Within hours after the airplanes had crashed into the Twin Towers, Anna and I were part of the first search-and-rescue teams arriving at the World Trade Center. As we entered the search area, all that was left of the magnificent Twin Towers were mounds of twisted steel, cables, and white ash, which covered everything. At one point we were halted in our progress with the search as World Trade Center building 7 collapsed onto the pile of debris.

It was frightening with so much commotion. Normally dogs become very intense and excited as they pull ahead to begin their searches. But Anna remained quiet, even stoic, as she looked at the horrible scene in front of us. I confided to Anna that I was scared. I stressed to her that what we were about to do here was important work. She leaned against me as if she understood the gravity of the situation.

This was Anna’s first mission. Although we had been through a lot of training, no amount could have prepared us for the sight that lay before us. Everybody looked like little ants against rubble piles of steel and pulverized concrete. 

It was so tough. A lot of firemen and cops bent down and cried, whispering into Anna’s ears that day. Anna licked the faces of people as she listened to their sorrows and kept their secrets.

Working at Ground Zero was bizarre and eerie. Something very strange happened down there that I have not told many people. Although there were no signs of life, I could hear high-pitched cries and moaning. I saw what looked like white clouds going to heaven. I thought that the moans I heard must have been final cries of spirits leaving their bodies though they did not want to go. Yet they were finally being released. Later on, a fireman who had also worked at Ground Zero said he experienced exactly the same things.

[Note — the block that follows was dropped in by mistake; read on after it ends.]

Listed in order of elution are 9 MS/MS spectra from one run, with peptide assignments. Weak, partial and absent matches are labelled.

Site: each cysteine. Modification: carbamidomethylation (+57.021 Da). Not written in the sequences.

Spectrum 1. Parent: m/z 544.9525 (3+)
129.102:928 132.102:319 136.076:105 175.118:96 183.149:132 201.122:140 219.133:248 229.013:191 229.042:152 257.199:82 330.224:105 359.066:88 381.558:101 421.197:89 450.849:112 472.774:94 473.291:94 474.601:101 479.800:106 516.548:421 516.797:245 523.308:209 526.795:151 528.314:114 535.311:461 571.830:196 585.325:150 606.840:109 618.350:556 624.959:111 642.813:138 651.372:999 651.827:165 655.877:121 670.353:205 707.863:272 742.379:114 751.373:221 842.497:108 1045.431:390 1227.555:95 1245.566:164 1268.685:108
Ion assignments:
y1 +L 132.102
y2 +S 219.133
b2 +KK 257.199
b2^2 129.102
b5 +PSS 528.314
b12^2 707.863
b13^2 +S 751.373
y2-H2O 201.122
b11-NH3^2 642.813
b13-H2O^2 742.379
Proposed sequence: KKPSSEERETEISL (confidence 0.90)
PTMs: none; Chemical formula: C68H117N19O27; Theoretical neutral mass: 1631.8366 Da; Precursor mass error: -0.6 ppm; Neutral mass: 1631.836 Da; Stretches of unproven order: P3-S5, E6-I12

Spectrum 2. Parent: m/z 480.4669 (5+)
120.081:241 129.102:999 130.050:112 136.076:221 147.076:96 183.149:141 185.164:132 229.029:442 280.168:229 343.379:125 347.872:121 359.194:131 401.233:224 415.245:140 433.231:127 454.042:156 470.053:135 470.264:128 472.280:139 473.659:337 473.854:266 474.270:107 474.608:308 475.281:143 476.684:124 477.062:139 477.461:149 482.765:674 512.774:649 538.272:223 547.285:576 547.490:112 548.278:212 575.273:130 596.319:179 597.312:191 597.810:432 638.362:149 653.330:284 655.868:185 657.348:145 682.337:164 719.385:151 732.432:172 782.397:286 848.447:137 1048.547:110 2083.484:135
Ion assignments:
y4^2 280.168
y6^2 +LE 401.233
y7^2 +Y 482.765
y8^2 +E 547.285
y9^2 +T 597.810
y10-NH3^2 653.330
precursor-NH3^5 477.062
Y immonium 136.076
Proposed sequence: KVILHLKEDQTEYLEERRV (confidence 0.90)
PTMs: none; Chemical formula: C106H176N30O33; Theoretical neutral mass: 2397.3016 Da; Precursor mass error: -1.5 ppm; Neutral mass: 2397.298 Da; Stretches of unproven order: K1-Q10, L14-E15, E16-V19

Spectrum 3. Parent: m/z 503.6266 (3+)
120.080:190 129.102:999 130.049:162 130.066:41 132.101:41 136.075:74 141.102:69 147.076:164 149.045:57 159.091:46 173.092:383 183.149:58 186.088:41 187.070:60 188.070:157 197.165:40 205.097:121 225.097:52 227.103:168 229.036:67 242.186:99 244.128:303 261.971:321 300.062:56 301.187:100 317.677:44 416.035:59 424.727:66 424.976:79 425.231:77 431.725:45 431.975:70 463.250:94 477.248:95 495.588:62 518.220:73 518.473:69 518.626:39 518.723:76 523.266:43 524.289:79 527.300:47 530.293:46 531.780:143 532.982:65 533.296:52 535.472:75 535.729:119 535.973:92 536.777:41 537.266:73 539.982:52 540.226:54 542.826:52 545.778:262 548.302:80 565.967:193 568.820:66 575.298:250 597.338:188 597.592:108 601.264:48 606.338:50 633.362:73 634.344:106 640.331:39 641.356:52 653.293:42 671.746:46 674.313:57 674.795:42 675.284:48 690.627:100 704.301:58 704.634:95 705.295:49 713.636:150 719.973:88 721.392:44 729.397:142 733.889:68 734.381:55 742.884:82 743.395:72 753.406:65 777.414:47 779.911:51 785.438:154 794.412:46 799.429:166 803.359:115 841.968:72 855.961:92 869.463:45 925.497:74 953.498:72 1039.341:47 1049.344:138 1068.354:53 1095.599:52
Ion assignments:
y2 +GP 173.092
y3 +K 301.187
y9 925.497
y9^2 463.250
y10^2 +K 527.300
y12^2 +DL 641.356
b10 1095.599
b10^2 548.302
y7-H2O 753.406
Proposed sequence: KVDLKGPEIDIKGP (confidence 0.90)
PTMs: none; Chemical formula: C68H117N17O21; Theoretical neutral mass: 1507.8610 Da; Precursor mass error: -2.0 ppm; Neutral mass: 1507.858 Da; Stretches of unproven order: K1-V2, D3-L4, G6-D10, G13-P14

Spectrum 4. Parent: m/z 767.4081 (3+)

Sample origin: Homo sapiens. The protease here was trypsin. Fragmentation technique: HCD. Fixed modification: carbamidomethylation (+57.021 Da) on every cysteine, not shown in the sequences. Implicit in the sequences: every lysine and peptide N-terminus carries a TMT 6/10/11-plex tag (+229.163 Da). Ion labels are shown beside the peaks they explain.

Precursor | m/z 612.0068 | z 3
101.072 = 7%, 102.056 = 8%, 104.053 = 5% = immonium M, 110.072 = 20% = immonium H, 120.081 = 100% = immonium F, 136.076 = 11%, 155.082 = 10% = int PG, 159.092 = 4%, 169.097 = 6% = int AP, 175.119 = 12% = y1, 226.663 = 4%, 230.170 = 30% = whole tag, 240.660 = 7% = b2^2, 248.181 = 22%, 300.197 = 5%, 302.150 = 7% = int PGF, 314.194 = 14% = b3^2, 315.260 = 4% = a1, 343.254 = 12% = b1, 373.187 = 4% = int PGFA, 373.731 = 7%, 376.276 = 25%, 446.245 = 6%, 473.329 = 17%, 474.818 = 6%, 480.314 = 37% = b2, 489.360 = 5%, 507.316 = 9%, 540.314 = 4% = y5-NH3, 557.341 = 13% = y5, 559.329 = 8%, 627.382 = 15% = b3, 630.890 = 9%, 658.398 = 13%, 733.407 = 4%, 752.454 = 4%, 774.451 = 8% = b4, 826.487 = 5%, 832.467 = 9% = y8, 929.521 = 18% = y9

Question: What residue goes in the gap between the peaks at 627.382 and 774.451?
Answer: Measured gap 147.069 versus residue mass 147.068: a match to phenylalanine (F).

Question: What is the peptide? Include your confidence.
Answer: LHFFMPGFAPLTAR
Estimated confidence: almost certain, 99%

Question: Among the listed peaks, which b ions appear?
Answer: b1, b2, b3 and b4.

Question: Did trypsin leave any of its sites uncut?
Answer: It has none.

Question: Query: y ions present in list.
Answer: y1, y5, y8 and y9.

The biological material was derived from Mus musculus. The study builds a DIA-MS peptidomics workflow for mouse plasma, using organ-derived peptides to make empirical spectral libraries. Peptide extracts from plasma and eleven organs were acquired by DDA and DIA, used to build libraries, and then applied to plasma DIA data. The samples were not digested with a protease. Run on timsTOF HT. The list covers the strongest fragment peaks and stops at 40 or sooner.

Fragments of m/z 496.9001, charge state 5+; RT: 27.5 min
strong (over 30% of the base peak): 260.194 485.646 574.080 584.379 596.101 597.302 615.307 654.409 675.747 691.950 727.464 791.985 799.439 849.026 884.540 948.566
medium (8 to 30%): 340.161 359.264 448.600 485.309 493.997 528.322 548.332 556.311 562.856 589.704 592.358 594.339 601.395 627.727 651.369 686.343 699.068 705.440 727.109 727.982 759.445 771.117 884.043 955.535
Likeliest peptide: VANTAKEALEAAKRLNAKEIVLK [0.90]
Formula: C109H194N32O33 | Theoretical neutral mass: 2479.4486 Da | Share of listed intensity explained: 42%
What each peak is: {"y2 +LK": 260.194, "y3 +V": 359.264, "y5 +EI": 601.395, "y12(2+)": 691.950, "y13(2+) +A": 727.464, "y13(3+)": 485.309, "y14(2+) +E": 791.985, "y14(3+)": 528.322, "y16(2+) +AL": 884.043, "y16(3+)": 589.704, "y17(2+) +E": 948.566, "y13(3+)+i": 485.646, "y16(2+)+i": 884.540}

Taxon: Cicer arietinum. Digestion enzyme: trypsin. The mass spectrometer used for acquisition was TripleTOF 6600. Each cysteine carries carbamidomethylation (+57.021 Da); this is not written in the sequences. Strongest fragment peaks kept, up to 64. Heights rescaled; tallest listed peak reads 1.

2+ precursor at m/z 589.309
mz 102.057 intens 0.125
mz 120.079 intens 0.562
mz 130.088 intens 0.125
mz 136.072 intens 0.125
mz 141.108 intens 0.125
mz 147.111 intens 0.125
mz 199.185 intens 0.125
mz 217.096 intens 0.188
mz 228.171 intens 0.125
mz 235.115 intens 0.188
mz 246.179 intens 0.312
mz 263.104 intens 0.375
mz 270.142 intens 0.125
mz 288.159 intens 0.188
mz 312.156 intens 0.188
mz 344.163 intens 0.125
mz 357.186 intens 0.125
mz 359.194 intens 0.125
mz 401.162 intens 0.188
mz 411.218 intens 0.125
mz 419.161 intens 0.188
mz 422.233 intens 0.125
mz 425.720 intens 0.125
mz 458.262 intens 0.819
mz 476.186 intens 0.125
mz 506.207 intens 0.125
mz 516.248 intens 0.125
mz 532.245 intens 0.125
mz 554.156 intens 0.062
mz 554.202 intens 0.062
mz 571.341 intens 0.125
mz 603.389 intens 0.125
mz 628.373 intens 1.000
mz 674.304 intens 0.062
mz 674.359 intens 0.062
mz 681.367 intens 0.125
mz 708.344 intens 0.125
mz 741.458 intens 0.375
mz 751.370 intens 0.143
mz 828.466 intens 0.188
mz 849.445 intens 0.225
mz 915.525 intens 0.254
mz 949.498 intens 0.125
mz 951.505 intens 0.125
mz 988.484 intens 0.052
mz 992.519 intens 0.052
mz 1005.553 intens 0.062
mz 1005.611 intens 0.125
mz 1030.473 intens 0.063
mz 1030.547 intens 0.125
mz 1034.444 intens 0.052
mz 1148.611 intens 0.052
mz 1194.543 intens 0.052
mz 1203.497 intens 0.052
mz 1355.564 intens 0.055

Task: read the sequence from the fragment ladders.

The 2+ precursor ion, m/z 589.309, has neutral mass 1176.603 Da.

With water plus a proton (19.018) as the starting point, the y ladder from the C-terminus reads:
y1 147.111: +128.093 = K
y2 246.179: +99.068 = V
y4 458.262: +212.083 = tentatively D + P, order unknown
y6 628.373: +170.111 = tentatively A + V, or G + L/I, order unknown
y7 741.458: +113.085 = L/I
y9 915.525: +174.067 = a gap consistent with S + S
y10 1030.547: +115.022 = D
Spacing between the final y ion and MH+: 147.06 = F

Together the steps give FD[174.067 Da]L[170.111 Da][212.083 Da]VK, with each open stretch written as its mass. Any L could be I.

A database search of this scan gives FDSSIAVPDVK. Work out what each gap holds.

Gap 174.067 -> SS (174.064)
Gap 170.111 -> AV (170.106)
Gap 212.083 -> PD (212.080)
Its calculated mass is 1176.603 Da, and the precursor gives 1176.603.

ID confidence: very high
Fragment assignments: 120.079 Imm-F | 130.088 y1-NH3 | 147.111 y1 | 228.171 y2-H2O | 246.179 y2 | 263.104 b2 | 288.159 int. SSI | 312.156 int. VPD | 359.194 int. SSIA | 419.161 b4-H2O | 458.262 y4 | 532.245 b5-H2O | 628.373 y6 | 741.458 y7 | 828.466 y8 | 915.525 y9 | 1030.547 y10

At night we stayed in the Javits Center parking garage, sleeping on blankets on the floor. That first night, Anna and I were exhausted, and I reached over to hug her. She leaned on me and whimpered as we comforted each other.

On the last shift we worked at Ground Zero, a fire chief came up to me and said, “I know remains are up there, but we don’t know where to begin searching.” So I sent Anna to search in places where none of us could climb. I had to use voice and hand signals to direct her.

She showed interest in two spots. She wasn’t certified as a cadaver dog, but as closely as we had worked with our search-and-rescue dogs, we understood their body language. Anna stared back at me with intensity until I acknowledged that she must have picked up the scent of remains. Then she walked back down from the area, and I pointed out the locations to the fire chief.